Film Roundup - Feb 2012: Hugo

Hugo (2011)
Directed by Martin Scorsese

Grade= A

Hugo started out as a movie about a young boy named Hugo Cabret who secretly operates the clocks of a Parisian rail station. He steals mechanical parts in a toy store in order to fix a machine left by his deceased father, believing that it will uncover him a secret message. But with his adventures and misadventures the automaton leads him to a man who made their dreams possible. Martin Scorsese’s love letter to the cinema traces back to its early days in the 19th century, from the invention of Lumiere brothers, towards the cinematic creations of French auteur Georges Méliès and his masterpiece Le Voyage dans la lune. With the downpour of digital filmmaking, one cannot help but feel nostalgic about its simple and humble silent beginnings in celluloid black and white. Similar to Cinema Paradiso by Giuseppe Tornatore Hugo not only takes us into a colorful journey of cinema’s past, but also reminds us the power of the movies and the magic it weaves into our lives.

Film Roundup - Feb 2012: Shame

Shame (2011)
Directed by Steve McQueen
Rating= A+

Steve McQueen’s earlier film "Hunger" and his follow up "Shame" have something in common. They both depict the sort of damage (both internal and external) that could be inflicted by one’s abused over his body. If Hunger is food deprivation, Shame is about sex addiction. So far, sex is and never was a taboo subject. It remains controversial, titillating and a cause of strict parental worrisome. As I have seen this already I understand if this would be released under the R-18 prohibition. No one below that age bracket should watch this, not due to the extensive sexual scenes, but because there is so much explaining to do. Life is a heartbreak hotel; and the characters that were played poignantly by Michael Fassbender and Carey Mulligan deals with complex psychological problems. Fassbender is Brandon a 30-something yuppie with a well-structured lifestyle dominated by his compulsive sexual activities. However, this was disrupted by the arrival of his equally messed up, dependant personality sister (Mulligan). Though problems reflected in adulthood were commonly caused by childhood experiences, it was never insinuated in the film – but allows – and leaves an open question for the viewers to decide. True to his storyteller ways, McQueen gave us an unflinching and heartbreaking visualization of a likely Dorian Gray figure as to how far a person would go to feed his vice. How over-consumption obliterates an individual – as it leaves him none of his true-self but just a vestige of a rotten and decaying figure of a monster inside him. Shame is a heartbreaking film. In fact, I could go on and on about this, but what lingers into mind to best describe that feeling is the lounge scene with Carey Mulligan singing the slowest rendition of "New York, New York". This film conveys a universal solace for anyone suffering excessively from any form of dysfunction or compulsion. However, it doesn’t lecture its viewers with intensive melodramatic monologues that they should change their life; rather, it enlightens us that battles likes these could be won if help is offered and when everyone reaches out.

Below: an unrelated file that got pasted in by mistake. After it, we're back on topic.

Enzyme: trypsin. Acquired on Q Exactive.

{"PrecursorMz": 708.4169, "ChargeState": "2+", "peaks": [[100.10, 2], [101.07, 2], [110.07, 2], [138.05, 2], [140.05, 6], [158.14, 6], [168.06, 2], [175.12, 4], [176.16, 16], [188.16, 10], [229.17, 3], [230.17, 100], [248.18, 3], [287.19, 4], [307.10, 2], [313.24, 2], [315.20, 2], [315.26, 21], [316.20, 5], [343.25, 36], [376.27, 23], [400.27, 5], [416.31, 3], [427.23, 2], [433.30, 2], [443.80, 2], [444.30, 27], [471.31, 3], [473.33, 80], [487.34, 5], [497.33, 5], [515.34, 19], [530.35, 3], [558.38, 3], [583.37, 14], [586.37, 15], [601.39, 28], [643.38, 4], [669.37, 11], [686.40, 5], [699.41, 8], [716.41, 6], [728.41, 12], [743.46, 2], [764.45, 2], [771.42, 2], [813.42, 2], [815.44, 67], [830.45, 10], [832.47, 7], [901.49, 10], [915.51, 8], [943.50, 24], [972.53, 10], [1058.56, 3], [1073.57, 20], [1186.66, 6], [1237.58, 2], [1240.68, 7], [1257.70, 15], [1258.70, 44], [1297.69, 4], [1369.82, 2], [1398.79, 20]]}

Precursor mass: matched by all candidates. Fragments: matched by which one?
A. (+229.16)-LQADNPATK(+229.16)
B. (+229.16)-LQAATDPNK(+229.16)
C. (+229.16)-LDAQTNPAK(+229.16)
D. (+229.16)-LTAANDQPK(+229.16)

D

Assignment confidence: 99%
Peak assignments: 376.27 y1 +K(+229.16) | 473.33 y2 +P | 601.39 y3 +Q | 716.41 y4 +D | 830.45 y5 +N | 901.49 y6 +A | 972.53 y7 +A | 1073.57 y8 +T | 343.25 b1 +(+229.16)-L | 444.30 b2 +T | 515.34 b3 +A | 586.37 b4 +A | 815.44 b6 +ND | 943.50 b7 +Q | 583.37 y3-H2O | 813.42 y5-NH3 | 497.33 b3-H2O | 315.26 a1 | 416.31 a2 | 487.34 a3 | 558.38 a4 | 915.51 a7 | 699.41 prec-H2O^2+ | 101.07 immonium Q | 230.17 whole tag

Film Roundup - Feb 2012: Hunger

Hunger (2008)
Directed by Steve McQueen

Rating= A

By its sheer silence, its utter violence and powerful cinematic vision I was left awestruck by this film. McQueen’s watchful eye, careful detailing and thorough execution of the intricate real-life scenes (of the hunger strike) is a journey unto itself that parallels a meticulous, well-written novel. Michael Fassbender’s transformation as Bobby Sands is a work of self-discipline that reflects no less than an ingenious collaboration between actor and filmmaker. The Troubles in Northern Ireland is a broad story, but McQueen as writer and director focused on a moment, on a goal, in order to create a unifying subject. He delights in the truth and does not embellish it for the audiences’ caprice. Truly, he is a filmmaker to be reckoned with.